OAKLAND -- There were a dozen reasons -- a ransacked starting rotation among them -- why the A's should have missed the postseason in 2018. But they found their way there, anyway, and Oakland starred as MLB's best surprise story.An American League Wild Card Game loss in the Bronx hardly
OAKLAND -- There were a dozen reasons -- a ransacked starting rotation among them -- why the A's should have missed the postseason in 2018. But they found their way there, anyway, and Oakland starred as MLB's best surprise story.
An American League Wild Card Game loss in the Bronx hardly mitigated the magic that filled the A's stellar regular season, and they now yearn for more as the advent of Spring Training looms. So, can Oakland do it again?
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Early projections say otherwise, but the A's, who managed 97 wins last year, have typically made a practice of defying expectations.
To reach the postseason again in 2019, Oakland will have to lean on a powerful offense, sturdy defense and formidable bullpen to offset the rotation mishaps that are still visible with Spring Training right around the corner.
At one point this winter, Oakland was without a sure thing in their rotation. Then the A's got Mike Fiers to return on a two-year contract and swung a deal for another free-agent veteran, Marco Estrada. The starting staff has since been solidified, yet it's still missing parts, which could be a cause for concern.
There is an array of in-house options, including Daniel Mengden, Paul Blackburn, Frankie Montas, Aaron Brooks and Parker Bridwell, as well as their No. 1 pitching prospect, Jesus Luzardo, who is expected to be in the conversation for an Opening Day rotation spot this spring. Even still, Oakland's rotation projects to look similar to the 2018 version, which used a whopping 15 different starters.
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Key pieces, including Sean Manaea and Jharel Cotton, are still rehabbing injuries and won't be in consideration until at least midseason.
"We saw last year we had some issues with the rotation," A's manager Bob Melvin said. "We were able to identify some guys to hold down the fort and perform for us. Certainly the bullpen is a strength for us and continues to be."
To that end, the A's added veteran right-hander Joakim Soria to their relief corps this winter, bolstering a bullpen that already features All-Star closer Blake Treinen and flamethrower Lou Trivino. They also signed a familiar face in veteran left-hander Jerry Blevins to a Minor League deal.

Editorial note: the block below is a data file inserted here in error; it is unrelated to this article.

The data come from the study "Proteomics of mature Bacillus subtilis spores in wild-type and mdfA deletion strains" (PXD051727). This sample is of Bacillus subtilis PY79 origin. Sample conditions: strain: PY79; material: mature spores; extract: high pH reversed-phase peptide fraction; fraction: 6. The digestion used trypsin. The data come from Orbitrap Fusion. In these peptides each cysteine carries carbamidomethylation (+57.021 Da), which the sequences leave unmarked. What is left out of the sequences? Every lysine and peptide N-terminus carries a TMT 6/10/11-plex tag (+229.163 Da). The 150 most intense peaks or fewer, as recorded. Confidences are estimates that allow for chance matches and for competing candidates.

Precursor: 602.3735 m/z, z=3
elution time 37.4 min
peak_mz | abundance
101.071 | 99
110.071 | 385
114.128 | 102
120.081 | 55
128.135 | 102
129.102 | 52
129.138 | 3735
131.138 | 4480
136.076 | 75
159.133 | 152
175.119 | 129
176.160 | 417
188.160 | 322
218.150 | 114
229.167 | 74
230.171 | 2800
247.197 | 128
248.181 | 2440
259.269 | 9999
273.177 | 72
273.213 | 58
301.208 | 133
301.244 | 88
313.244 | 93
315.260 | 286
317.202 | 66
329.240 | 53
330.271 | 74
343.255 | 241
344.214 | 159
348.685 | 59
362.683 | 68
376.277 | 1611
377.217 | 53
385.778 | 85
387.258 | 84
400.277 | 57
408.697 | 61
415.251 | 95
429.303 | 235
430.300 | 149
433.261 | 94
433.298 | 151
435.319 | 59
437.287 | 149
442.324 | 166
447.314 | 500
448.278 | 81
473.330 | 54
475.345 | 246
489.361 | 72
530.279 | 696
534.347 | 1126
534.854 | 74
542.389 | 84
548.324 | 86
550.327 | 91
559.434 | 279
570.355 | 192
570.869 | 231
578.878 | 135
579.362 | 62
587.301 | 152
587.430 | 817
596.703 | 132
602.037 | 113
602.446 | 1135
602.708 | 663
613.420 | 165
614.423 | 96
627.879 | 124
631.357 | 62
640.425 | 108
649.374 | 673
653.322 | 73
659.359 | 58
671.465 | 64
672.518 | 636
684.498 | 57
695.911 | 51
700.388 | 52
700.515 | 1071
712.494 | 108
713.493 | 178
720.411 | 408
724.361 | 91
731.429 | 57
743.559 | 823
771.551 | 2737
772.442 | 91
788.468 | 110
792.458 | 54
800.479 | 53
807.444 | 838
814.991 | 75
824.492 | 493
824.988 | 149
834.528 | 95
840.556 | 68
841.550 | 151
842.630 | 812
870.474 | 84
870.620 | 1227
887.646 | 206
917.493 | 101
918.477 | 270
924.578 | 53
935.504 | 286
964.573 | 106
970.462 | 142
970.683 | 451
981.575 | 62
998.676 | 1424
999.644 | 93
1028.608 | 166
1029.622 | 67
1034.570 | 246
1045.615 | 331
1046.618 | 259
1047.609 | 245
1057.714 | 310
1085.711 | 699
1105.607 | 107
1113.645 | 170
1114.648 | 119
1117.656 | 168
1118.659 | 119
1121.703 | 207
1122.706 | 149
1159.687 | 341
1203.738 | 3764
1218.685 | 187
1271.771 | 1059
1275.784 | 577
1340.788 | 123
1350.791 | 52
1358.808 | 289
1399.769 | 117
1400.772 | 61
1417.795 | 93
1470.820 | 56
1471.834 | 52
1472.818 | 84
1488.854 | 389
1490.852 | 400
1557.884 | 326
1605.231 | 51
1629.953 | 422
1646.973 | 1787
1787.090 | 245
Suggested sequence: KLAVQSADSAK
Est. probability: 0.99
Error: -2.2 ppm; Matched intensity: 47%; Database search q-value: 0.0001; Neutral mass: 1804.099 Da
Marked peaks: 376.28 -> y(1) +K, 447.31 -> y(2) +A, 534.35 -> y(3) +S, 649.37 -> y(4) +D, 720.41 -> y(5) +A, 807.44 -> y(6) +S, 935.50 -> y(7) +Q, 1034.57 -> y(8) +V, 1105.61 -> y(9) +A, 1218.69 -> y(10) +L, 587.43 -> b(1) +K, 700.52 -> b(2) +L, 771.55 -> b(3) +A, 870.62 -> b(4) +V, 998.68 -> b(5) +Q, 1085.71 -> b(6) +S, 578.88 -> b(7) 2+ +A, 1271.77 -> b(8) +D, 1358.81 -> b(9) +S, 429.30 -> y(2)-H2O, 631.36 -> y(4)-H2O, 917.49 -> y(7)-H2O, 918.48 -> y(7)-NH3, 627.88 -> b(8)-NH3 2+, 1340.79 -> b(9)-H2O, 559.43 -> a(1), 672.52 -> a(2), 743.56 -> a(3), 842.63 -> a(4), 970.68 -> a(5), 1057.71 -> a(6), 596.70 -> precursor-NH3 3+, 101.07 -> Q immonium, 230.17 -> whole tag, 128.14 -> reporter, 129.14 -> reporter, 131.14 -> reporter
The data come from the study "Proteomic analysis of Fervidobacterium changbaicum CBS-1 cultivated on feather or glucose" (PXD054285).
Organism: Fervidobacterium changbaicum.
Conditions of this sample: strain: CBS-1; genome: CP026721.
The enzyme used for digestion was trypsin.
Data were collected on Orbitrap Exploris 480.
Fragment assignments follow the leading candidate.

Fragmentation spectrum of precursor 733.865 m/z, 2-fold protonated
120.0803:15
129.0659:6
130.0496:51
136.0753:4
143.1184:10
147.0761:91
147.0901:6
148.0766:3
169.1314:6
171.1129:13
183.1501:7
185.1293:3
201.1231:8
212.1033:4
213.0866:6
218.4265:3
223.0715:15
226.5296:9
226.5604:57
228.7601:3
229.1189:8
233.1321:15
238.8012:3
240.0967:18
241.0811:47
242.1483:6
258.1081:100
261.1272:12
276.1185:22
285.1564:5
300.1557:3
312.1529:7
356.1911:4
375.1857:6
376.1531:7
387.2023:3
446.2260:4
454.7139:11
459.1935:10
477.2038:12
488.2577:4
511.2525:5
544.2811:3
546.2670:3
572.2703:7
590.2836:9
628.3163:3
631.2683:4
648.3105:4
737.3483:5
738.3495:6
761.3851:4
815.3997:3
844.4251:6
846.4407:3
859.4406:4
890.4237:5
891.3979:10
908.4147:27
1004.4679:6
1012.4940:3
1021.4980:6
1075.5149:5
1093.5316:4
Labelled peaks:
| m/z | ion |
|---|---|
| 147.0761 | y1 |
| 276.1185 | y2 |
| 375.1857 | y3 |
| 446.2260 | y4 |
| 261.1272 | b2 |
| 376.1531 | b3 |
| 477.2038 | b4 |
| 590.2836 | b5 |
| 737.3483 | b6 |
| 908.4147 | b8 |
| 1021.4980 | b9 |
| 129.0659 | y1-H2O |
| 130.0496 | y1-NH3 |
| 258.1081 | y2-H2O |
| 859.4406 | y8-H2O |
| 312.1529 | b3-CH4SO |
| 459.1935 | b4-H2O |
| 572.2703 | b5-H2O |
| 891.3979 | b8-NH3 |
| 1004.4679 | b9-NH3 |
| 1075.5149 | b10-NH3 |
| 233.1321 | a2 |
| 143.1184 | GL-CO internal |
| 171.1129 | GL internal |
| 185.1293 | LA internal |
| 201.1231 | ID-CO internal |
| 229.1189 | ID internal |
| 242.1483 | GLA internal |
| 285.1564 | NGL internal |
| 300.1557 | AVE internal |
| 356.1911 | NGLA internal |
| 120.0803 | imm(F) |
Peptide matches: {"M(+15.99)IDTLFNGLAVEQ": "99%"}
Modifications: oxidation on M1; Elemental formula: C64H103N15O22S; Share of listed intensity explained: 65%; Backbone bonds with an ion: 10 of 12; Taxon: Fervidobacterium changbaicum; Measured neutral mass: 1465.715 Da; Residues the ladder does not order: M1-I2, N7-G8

Offensively, the A's look much the same minus one significant bat: Jed Lowrie. In replacing the All-Star second baseman, who signed with the Mets in free agency, Oakland traded for Jurickson Profar. Like Lowrie, Profar is a switch-hitter, and he could very well duplicate, or at least come close, to Lowrie's offensive output after hitting .254/.335/.458 with 20 homers and 77 RBIs for the Rangers in 2018.
"We feel like this is a guy who's just getting to what he's capable of," A's general manager David Forst said. "We feel like he's really ready to break out as one of the stars of the American League."
Profar isn't the only one in green and gold who could make that leap. Third baseman Matt Chapman has the makings of a superstar, and fellow AL Gold Glove Award winner Matt Olson is right there with him across the diamond at first base. Add in Khris Davis, who has hit a Major League-best 133 home runs over the past three years, outfielder Stephen Piscotty and shortstop Marcus Semien, among others, and the A's will boast one of the better lineups in the Major Leagues.
The vision is clear, but a postseason pursuit won't come easy. The rotation isn't the Oakland's only flaw, as the catching situation also remains in limbo. The A's brought in Chris Herrmann to pair with potential platoon partner Josh Phegley, but an upgrade could still be had.
"There are a lot of guys out there, and there are still some options in both of those areas [pitching and catching] for us," A's executive vice president of baseball operations Billy Beane said. "We're having conversations, but in some cases, some of these guys may not end up signing until we get right up into Spring Training.
"It's getting later and later each year, and this one, especially. There are a number of guys that we would have interest in that are out there that we're still having conversations with."
Jane Lee has covered the A's for MLB.com since 2010.